Well, we appreciate you making time to speak with us today. To kick things off, I'd love it if you could just share a little bit with me about The Harris Center. Could you help everyone understand what the organization is all about and the services you provide?


Wayne Young:

Absolutely. So The Harris Center, our full name is The Harris Center for Mental Health and IDD. We are the local mental health authority for Harris County, which is the third largest county in the country. We are responsible for ensuring service delivery to people who have serious mental illness and intellectual developmental disabilities, and our charge is really to provide services to those who have very limited resources. They don't have insurance, they're uninsured or primarily they may have Medicaid, but those who don't have a lot of resources and need fairly significant help. They usually have very complex life situations and needs.


John Yarbrough:

When did the organization first launch and can you share a little bit about the origin story behind your involvement with The Harris Center and, and when this large Metro area that is Harris County first realized that this was a service that it needed to provide for the community?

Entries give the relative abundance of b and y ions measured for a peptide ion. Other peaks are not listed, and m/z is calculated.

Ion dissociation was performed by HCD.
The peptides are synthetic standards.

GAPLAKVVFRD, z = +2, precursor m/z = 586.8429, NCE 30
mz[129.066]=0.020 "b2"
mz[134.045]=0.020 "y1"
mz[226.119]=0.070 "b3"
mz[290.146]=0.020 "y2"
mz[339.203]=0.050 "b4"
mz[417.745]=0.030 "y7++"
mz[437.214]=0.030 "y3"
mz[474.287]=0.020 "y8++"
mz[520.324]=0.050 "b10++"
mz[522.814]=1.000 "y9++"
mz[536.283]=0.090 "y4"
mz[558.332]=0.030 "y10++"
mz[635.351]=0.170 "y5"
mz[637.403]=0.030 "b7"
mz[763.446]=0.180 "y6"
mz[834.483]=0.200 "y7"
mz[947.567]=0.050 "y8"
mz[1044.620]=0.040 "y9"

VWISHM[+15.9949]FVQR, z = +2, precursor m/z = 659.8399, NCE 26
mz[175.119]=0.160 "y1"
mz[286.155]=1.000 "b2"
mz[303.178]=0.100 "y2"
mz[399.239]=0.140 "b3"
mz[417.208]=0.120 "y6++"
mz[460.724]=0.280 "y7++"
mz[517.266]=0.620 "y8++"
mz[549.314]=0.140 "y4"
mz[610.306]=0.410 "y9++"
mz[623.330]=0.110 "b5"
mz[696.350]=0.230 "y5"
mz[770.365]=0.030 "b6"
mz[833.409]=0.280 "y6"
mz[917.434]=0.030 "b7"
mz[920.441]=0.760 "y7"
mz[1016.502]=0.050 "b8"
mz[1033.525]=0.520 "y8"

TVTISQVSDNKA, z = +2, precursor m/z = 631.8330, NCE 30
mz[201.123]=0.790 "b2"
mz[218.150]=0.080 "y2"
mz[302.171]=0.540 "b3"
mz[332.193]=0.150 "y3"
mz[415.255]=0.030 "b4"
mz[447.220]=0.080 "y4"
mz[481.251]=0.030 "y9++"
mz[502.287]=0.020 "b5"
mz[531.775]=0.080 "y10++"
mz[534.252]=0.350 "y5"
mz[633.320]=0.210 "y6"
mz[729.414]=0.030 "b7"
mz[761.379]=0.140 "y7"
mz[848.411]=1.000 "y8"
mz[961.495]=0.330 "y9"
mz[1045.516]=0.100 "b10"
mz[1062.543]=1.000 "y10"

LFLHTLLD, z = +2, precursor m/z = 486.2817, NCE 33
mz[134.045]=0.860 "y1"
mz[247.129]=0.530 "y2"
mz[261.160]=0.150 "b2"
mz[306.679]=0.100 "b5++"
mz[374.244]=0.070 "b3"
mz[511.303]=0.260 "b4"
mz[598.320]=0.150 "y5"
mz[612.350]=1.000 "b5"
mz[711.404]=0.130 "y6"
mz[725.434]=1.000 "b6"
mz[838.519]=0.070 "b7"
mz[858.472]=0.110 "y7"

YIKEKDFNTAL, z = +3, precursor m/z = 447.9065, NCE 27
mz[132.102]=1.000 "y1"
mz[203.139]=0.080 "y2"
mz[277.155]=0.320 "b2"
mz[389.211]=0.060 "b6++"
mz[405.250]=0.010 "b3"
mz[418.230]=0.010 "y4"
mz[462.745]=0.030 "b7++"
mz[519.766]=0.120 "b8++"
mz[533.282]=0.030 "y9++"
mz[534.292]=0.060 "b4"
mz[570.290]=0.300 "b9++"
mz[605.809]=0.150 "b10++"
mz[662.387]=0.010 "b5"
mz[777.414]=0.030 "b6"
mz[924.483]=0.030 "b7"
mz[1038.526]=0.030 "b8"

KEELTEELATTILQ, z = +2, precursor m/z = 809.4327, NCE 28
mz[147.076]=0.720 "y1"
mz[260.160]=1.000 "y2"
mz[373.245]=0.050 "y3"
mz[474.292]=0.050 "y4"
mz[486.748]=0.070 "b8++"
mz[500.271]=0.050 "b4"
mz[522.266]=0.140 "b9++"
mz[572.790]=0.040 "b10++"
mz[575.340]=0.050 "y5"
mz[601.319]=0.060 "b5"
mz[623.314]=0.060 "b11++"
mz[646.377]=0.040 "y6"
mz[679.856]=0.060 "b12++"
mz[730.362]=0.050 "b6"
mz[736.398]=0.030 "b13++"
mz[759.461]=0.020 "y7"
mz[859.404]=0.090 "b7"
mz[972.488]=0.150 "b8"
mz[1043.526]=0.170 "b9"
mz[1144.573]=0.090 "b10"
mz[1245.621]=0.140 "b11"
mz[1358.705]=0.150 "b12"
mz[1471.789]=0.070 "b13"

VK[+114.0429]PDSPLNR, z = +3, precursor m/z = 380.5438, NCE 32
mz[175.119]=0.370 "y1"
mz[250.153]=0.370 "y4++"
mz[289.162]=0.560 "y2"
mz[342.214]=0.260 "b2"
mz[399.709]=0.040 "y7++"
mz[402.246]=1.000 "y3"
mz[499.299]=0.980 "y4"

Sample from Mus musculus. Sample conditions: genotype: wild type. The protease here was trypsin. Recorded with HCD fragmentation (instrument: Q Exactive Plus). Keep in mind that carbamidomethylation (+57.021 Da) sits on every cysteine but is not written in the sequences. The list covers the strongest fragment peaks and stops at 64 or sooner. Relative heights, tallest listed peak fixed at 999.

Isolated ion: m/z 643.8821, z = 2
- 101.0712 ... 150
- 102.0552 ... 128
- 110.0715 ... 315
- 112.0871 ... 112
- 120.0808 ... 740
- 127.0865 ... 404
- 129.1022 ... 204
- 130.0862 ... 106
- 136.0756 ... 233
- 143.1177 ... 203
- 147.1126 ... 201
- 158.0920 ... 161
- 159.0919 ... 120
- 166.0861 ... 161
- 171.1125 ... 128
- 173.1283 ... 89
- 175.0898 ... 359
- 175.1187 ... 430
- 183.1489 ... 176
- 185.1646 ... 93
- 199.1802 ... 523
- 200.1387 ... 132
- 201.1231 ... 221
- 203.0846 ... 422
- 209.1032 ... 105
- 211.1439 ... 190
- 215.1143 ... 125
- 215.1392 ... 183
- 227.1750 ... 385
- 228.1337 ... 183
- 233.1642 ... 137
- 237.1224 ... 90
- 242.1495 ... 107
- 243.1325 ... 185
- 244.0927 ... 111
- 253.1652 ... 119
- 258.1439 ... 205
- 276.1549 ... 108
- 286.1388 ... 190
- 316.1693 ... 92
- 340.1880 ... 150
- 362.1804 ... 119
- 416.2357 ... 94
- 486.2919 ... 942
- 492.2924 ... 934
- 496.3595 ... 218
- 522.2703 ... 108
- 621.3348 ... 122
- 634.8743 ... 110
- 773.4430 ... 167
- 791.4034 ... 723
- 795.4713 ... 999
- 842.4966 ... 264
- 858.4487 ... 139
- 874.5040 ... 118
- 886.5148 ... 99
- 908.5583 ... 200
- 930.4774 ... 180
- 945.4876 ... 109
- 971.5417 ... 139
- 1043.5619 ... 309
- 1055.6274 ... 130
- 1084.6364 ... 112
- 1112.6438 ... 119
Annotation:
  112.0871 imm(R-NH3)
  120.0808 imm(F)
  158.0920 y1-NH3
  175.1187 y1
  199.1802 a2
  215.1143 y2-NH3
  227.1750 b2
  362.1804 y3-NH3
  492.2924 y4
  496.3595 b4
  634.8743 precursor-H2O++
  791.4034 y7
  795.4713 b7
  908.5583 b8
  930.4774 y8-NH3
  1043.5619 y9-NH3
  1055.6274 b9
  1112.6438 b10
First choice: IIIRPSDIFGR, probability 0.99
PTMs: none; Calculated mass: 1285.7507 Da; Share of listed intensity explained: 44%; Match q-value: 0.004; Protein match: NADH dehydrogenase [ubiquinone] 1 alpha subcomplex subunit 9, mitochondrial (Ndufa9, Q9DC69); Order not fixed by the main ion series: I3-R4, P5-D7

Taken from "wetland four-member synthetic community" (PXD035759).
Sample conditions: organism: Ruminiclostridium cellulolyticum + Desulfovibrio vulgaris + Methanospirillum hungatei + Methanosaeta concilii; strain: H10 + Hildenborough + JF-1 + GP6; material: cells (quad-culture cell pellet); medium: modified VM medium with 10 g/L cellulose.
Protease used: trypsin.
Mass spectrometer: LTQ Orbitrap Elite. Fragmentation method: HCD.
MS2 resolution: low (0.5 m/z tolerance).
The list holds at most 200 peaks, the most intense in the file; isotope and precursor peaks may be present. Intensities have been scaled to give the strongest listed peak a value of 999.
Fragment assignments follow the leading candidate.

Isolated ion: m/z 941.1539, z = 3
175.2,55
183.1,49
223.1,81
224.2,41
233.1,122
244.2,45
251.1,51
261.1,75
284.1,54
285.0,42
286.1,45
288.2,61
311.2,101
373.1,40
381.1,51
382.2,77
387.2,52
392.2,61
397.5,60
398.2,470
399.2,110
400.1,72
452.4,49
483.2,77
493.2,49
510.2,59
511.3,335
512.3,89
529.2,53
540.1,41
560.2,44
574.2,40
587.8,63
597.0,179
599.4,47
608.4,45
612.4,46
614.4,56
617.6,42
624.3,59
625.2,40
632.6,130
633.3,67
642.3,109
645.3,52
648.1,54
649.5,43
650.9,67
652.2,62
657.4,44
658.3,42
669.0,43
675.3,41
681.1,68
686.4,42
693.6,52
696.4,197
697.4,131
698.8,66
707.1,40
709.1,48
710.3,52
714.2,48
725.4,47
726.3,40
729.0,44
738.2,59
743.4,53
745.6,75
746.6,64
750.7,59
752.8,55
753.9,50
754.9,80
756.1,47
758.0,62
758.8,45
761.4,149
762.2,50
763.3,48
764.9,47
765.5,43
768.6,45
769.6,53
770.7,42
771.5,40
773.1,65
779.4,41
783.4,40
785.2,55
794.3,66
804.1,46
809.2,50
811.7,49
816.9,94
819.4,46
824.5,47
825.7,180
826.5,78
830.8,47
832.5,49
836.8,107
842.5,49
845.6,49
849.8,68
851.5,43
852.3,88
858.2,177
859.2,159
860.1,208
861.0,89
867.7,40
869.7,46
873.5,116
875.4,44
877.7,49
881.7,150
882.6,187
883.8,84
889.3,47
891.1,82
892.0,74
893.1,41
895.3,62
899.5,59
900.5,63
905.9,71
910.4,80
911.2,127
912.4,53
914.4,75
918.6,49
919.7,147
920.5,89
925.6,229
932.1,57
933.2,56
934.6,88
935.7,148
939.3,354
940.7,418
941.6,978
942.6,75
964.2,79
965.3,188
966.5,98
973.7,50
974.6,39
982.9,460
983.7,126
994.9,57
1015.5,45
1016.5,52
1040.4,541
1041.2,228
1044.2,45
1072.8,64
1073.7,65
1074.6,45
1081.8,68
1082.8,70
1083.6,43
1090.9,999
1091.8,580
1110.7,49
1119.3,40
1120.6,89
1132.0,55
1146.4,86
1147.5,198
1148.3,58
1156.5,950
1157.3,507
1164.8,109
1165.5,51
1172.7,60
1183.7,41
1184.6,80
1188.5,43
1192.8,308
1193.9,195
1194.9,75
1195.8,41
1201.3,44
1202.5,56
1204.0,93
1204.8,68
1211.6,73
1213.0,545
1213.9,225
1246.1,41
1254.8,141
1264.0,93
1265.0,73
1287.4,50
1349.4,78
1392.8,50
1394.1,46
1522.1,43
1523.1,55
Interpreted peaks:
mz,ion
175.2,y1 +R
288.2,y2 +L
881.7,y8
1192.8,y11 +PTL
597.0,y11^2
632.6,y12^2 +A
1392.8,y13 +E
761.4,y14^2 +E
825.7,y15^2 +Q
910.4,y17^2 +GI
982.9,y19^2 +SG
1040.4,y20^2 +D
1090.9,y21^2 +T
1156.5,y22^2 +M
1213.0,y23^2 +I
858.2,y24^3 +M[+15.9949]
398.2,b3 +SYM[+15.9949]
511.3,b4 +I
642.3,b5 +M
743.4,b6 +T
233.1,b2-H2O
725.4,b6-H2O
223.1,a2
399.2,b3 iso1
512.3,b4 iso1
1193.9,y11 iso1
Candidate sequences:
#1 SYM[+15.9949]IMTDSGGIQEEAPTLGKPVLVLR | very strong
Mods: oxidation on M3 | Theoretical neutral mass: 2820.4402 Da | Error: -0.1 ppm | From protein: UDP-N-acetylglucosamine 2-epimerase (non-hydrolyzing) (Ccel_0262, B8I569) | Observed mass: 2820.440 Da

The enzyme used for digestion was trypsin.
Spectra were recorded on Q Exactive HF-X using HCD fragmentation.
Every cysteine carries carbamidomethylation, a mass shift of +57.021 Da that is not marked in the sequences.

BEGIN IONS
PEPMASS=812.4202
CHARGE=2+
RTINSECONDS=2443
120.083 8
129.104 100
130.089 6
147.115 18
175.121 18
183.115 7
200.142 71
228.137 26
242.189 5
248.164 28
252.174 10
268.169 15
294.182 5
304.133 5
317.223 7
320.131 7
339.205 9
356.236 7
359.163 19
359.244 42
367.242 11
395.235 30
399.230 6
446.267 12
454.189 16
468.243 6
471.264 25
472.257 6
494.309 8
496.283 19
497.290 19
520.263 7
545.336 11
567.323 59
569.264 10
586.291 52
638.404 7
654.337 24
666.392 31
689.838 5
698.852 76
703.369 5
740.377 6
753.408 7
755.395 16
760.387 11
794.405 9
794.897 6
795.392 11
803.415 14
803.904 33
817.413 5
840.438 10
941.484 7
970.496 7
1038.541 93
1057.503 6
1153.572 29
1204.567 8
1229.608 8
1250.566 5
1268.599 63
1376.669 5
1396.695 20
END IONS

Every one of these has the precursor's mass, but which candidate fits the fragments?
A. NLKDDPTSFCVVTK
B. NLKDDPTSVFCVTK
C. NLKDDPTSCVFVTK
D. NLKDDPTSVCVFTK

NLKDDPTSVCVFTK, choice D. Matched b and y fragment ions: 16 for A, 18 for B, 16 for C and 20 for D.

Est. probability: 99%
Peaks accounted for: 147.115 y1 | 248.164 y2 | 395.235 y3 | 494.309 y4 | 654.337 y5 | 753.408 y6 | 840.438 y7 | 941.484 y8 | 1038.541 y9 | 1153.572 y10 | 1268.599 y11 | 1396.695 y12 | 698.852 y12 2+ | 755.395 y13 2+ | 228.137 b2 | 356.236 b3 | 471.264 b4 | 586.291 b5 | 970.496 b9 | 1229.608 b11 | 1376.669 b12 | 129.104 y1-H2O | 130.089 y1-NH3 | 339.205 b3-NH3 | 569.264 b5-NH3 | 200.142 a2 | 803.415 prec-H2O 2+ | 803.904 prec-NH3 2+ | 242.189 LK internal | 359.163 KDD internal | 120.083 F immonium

Wayne Young:

Yeah, so we are in that group or cluster of providers that are often referred to as community mental health centers. We, like most of them, came about in the mid to late '60s. As they began to try and transition people out of state hospitals and back into communities, they began to establish these community mental health centers to provide community-based supports, care and treatment for those individuals that we were trying to get back into their community and living in the community so that they would have all the benefits and luxuries of a home and community and partnerships and relationships and kind of all of the social context that all of us enjoy and appreciate.